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Asking the Right Questions

Every law enforcement officer needs to know how to conduct a criminal interview and interrogation.

October 01, 2008  |  by Shane G. Sturman

None of us likes to be disliked and individuals tend to treat others the way others treat them. Thus, when we are dealing with a person who doesn't like us, we are more likely to judge the person to be deceptive based on behavior owing to the bias we have against the suspect. Recognizing these biases will prevent you from inaccurately evaluating the suspect's behavior.

Tip: Realize that no behavior symptoms happen by chance. All behavior is meaningful. In many cases, suspects are not even aware that they are reacting and providing you with behavioral clues.

Non-Accusatory Questions

Structuring an interview based on behavior-provoking, non-accusatory questions to elicit interpretable behavior symptoms is a typical way you may determine innocence or guilt. You should understand that although a meeting with the suspect may be non-accusatory for the purpose of eliciting alibis or explanations, it can turn into an interrogation at any time.

A professional, yet friendly, approach to the person being interviewed is the most effective way to establish rapport. A quick way to do this is by finding some common ground or interest, since people tend to like people who have similar interests and personalities.

By reading the suspect's personality, you can establish rapport by changing topics to discuss points of interest common to both of you. Try to connect with the suspect on one of the many similarities most people have. For example, common ground might be found in weather, family, work frustrations, bills, children, etc.

You will be judged by your appearance during the first few seconds. So consider removing handcuffs, weapons, or radios, which might create a sense of unease. Words such as witness, victim, court, and testimony, or slang terms used by police can also create an unacceptable image. Avoid any words that trigger negative responses or recreate the seriousness of the crime.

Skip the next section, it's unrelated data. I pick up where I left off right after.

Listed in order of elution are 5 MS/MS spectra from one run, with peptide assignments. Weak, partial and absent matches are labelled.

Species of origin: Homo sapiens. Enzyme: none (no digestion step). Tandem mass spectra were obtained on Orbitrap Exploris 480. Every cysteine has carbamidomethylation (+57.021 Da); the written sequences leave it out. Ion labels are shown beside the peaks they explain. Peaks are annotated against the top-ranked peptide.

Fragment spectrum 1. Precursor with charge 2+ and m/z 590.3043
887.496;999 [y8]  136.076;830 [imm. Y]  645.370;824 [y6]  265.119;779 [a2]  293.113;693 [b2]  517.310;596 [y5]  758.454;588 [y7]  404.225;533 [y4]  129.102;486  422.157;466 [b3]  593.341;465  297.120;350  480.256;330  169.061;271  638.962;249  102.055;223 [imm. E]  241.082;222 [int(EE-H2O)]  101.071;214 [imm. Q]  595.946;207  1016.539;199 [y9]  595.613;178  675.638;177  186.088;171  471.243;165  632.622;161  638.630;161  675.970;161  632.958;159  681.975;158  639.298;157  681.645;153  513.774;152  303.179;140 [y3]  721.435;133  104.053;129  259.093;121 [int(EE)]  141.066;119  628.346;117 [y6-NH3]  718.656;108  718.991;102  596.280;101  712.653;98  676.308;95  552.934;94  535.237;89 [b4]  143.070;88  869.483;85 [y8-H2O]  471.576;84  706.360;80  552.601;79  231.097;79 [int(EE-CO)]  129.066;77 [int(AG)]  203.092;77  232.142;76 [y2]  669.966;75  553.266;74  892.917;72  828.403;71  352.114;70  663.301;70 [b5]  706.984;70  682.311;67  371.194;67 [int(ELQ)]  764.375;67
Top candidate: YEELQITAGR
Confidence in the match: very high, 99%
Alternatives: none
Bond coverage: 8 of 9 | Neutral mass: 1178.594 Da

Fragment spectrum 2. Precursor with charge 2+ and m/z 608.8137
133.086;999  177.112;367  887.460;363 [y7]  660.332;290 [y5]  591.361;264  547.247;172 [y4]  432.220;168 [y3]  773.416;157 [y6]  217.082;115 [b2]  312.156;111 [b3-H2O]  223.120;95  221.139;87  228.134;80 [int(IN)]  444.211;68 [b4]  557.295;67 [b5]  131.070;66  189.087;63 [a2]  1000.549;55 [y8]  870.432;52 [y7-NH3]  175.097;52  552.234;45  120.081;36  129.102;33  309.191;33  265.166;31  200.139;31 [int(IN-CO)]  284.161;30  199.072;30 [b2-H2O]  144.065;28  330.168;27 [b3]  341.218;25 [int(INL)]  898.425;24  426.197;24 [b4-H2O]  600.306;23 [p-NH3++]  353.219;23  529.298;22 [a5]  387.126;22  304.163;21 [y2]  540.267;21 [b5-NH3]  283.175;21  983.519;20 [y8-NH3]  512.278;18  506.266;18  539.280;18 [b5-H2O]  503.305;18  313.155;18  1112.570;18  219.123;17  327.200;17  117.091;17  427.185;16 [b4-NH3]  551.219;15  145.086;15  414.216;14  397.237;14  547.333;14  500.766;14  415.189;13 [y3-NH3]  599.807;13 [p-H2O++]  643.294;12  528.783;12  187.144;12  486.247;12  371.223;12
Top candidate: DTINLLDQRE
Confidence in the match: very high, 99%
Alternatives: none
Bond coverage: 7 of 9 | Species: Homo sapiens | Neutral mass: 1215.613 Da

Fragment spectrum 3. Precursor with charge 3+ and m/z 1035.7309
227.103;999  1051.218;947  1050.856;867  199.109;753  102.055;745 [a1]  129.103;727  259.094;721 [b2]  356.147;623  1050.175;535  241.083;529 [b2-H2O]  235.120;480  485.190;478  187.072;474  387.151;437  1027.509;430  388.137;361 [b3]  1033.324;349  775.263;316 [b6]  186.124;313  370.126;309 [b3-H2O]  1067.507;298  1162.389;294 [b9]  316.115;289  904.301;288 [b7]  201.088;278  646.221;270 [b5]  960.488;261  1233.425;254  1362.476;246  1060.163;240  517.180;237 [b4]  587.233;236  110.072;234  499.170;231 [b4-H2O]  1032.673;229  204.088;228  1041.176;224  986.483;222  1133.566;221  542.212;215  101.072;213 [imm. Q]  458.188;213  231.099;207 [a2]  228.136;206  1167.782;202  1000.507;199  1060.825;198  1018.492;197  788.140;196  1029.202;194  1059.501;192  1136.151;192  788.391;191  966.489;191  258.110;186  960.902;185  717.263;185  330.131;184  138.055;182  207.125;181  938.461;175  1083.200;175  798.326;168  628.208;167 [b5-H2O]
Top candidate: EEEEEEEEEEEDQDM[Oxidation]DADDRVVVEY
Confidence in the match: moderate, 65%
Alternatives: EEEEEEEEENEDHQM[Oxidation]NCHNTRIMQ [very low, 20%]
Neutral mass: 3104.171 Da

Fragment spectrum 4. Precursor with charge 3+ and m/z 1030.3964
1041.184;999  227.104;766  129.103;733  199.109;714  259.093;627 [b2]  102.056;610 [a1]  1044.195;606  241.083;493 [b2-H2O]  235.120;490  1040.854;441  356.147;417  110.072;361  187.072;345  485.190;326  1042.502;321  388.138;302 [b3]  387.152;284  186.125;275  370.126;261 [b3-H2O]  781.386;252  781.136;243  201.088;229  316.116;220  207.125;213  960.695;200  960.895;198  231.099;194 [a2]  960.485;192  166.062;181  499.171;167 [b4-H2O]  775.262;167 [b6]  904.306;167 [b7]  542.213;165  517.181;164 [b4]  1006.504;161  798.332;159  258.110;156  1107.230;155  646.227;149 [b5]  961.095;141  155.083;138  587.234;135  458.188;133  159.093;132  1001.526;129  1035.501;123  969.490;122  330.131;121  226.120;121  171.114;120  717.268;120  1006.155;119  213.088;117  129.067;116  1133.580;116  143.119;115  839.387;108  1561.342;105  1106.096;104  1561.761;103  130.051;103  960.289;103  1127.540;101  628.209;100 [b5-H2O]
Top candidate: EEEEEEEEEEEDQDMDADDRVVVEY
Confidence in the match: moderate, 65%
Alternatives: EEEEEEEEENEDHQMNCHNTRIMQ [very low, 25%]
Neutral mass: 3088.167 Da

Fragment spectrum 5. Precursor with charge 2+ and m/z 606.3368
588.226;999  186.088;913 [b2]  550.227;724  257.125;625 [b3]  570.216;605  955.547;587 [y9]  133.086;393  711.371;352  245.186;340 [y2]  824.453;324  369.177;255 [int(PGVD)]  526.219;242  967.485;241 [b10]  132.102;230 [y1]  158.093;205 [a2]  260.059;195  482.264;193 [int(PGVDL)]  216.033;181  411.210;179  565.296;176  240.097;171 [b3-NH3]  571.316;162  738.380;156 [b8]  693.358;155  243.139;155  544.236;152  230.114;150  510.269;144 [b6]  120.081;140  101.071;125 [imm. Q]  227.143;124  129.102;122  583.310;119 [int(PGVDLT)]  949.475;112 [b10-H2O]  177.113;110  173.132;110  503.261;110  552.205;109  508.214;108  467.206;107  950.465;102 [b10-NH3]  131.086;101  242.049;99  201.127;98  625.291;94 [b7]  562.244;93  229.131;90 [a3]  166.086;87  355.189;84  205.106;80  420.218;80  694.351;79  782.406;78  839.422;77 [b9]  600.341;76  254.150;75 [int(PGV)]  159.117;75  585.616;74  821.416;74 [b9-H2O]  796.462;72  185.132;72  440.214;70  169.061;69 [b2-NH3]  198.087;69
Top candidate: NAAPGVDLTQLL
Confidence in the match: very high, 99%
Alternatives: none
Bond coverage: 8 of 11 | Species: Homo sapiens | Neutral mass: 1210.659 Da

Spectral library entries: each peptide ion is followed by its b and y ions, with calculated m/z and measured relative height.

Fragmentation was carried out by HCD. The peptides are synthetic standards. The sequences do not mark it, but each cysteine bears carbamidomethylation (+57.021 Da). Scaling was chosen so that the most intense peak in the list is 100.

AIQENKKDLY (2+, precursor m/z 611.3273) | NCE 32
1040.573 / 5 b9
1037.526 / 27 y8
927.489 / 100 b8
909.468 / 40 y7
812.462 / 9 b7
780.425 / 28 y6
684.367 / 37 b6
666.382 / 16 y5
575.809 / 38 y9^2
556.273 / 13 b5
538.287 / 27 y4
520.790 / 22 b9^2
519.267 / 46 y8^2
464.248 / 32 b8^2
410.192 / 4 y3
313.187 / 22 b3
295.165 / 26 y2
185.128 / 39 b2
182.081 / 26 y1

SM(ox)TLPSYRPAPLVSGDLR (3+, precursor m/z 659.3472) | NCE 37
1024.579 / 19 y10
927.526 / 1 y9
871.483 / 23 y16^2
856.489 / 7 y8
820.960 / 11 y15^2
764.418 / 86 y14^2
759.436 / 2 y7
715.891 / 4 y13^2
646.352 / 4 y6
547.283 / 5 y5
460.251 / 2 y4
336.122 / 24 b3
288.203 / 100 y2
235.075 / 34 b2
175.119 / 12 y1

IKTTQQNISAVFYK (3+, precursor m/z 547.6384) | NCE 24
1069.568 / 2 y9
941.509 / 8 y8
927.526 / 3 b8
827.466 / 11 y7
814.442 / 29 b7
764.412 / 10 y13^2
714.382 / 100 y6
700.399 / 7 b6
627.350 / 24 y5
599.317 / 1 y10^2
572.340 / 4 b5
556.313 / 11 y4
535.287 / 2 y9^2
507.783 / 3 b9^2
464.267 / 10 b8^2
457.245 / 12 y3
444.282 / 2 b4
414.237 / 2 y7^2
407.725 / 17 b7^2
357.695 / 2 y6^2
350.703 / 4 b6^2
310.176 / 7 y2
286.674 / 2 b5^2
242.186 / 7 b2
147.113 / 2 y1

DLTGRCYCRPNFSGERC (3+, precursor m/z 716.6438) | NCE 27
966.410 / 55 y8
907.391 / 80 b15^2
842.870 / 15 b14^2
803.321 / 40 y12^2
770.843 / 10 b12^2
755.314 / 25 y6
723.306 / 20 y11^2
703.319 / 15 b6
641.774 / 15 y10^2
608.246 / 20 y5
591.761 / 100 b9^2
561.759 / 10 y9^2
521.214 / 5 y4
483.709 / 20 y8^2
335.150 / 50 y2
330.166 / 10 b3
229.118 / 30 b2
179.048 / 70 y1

Once rapport has been established, cooperation is essential. By making general benefits statements, cooperation can be encouraged. Use benefits statements to convey the benefits of cooperation to the witness. The second part of the benefits statement strategy is providing the benefit that addresses the need. To provide the benefit, explain the building of a case and development of information and discuss how the witness might benefit from his cooperation.

Handling Denials

Regardless of whether you are interviewing or interrogating there are five basic types of lies you may have to deal with.

  • Direct Denial: This is a simple "I didn't do it" and it creates an emotional sense of disquiet called dissonance, which people try to avoid.
  • Lie of Omission: This is the most common type of lie because it allows an individual to tell the truth while omitting details that could create potential trouble. Down the road, when revisiting the same information, individuals tend to say they simply forgot if confronted with the omission.
  • Lie of Fabrication: This is the most difficult lie to tell because the suspect must be a quick thinker with good memory. The suspect must be able to create information without contradicting himself or herself to make the deception confident and ring of truth.
  • Lie of Minimization: This lie downplays significance, which the suspect hopes will satisfy the interviewer and limit further questions. This is like the first offer in a negotiation. There will likely be more to come.
  • Lie of Exaggeration: Many exaggerated claims can be tested by looking for inconsistencies in the story. Con men and swindlers often make contradictory claims because of their flamboyant personalities.

The suspect's level of cooperation will determine whether you want to challenge his or her truthfulness. The decision to confront might be directly related to the investigative strategy. Regardless, a plan for re-interviewing should be prepared with time to investigate the fact surrounding the subject's story.

At some point, the subject must be confronted with his or her deceptions and involvement in the crime. There will be a transition from the interview where the suspect does most of the talking to the interrogation where most of the talking will be done by you, the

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Comments (1)

Displaying 1 - 1 of 1

James Arlotta @ 9/1/2016 9:21 AM

I believe you neglected to mention the part where the person(s) has the right to ask if they're being detained, are under arrest, or having the right to leave. IF DETAINED OR ARRESTED READING THEIR MIRANDA RIGHT'S INFORMING THEM OF...1.)THE RIGHT TO REMAIN SILENT... 2.) THEIR RIGHT TO AN ATTORNEY... 3.) IF THEY CAN NOT AFFORD ONE THAT THEY WILL BE PRESENTED ONE AT NO COST BY THE STATE... 4.) ASKING THEM IF THEY UNDERSTAND THE RIGHTS YOU HAVE READ THEM? 5.) DO YOU WISH TO SPEAK TO US AT THIS TIME?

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